Family Support and Guidance
Support with home education
Mental Health and Wellbeing
If your child is struggling with worry or anxiety, here are some ways from www.youngminds.org.uk that you can use to support them and places you can get help.
- What is anxiety?
Anxiety is a feeling of worry or fear that is experienced as a combination of physical sensations, thoughts and feelings.
All children and young people feel worried sometimes, and this is a normal part of growing up. At certain points, such as on their first day of school or before an exam, young people may become more worried, but will soon be able to calm down and feel better.
Anxiety can become a problem when a young person feels stuck in it, or when it feels like an overwhelming, distressing or unmanageable experience. If this kind of worrying goes on for a long time, it can leave a young person feeling exhausted and isolated, and limit the things they feel able to do.
If your child is struggling with anxiety, there are things you can do to help them – including providing emotional support, working on practical strategies together and finding the right professional help if they need it.
- What makes people anxious?
A young person may feel anxious for a number of different reasons, depending on the individual. If your child is feeling unmanageable amounts of worry and fear, this is often a sign that something in their life isn’t right and they need support to work out what the problem is.
The following kinds of things can make some children and young people feel more anxious:
- experiencing lots of change in a short space of time, such as moving house or school
- having responsibilities that are beyond their age and development, for example caring for other people in their family
- being around someone who is very anxious, such as a parent
- struggling at school, including feeling overwhelmed by work, exams or peer groups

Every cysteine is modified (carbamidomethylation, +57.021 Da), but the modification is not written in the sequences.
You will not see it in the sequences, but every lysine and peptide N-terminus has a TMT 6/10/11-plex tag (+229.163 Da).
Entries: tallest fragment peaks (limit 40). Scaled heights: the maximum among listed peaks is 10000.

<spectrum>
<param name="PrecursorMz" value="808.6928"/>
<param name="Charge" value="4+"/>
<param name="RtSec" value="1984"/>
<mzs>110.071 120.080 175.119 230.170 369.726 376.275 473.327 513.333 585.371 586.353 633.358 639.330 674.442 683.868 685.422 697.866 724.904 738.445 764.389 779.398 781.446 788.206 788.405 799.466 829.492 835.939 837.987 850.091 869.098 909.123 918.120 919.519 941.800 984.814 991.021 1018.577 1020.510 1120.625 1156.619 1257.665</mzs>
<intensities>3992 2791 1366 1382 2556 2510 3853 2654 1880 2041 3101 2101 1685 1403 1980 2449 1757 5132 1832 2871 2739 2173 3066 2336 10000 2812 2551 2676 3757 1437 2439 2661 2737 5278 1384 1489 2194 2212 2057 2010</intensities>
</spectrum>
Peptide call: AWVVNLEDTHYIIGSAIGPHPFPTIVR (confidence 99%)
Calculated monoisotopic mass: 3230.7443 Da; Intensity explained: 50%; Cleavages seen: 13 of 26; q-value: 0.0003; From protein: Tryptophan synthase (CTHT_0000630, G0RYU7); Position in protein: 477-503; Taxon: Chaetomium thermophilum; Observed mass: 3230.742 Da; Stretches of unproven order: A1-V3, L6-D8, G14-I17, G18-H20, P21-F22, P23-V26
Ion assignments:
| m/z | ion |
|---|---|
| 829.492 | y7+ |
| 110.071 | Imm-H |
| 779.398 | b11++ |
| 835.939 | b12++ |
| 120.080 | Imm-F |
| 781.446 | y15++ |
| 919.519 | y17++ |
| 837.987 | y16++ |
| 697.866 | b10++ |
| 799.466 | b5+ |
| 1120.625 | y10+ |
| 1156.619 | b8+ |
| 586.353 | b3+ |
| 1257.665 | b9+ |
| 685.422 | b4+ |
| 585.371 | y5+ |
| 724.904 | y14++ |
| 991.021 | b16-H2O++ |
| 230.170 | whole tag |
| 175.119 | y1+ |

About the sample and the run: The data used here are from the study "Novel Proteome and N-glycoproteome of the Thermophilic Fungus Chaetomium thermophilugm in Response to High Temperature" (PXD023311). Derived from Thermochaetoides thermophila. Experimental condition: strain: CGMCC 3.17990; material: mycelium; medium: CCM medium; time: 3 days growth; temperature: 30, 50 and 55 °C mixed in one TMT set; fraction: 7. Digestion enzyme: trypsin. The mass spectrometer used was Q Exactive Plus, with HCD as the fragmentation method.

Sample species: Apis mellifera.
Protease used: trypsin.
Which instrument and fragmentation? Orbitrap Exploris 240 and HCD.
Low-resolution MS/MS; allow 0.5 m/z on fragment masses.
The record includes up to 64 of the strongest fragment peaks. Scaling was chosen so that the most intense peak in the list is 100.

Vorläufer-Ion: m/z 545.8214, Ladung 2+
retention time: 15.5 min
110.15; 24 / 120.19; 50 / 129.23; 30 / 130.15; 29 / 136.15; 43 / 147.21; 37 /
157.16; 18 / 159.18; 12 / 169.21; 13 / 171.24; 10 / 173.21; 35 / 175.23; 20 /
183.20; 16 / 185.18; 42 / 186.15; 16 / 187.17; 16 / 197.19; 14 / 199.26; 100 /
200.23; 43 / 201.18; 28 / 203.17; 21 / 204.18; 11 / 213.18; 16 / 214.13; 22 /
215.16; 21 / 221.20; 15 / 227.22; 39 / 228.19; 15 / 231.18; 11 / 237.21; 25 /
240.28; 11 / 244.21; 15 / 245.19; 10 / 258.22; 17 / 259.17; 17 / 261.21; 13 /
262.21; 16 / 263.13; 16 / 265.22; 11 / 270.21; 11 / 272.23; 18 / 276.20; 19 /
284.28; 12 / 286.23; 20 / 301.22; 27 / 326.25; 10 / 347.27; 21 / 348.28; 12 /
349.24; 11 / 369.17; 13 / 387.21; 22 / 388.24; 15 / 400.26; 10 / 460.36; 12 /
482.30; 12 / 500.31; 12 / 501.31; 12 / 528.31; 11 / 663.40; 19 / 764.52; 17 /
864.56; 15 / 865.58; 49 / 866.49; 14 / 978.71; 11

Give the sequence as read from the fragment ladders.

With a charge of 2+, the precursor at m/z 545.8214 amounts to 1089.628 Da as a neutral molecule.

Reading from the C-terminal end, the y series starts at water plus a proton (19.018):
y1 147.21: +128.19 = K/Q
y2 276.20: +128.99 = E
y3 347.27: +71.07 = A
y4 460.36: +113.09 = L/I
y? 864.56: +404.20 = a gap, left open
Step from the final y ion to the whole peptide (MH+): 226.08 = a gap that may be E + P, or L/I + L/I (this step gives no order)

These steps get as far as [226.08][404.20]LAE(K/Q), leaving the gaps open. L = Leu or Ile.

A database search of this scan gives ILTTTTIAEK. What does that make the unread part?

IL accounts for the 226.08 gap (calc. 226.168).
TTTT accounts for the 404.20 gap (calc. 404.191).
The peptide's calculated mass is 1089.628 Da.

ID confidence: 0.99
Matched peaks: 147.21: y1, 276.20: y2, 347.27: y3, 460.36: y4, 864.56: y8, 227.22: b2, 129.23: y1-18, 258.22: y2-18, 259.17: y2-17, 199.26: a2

- experiencing family stress around things like housing, money and debt
- going through distressing or traumatic experiences in which they do not feel safe, such as being bullied or witnessing or experiencing abuse.
- How to help your child in an anxious moment
When your child is in the middle of a very anxious moment, they may feel frightened, agitated or worried about having a panic attack. The important thing to do in the moment is to help them calm down and feel safe.
- Breathe slowly and deeply together
- Reassure them that anxiety will pass and that they will be okay.
- Sit with them and offer calm physical reassurance.
- Try using all five senses together
- Ask them to think of a safe and relaxing place or person in their mind.
Fears are a normal part of childhood — and so is learning to manage them. Sometimes kids are afraid of imaginary things, like monsters. But often, fears relate to what’s going on in their lives. With the COVID pandemic, for example, children might worry about their parents getting sick.
The following information could help if your child has lost or is about to lose someone, such as a family member or friend.
Stress is caused when things in life get too much. You might feel pressure about a school exam or a race you have to run in. If you can learn to cope with these pressures, you can ease the stress you feel too.
Learning to deal with stress can take a lot of practise but it will worth it in the long-run. Here are some tips to help you out when stress is getting the better of you.
- Recognise triggers: begin to track times where you have felt stressed and look for patterns in how you reacted. What was happening when you felt stressed? What did you think/feel/do just before you felt stressed?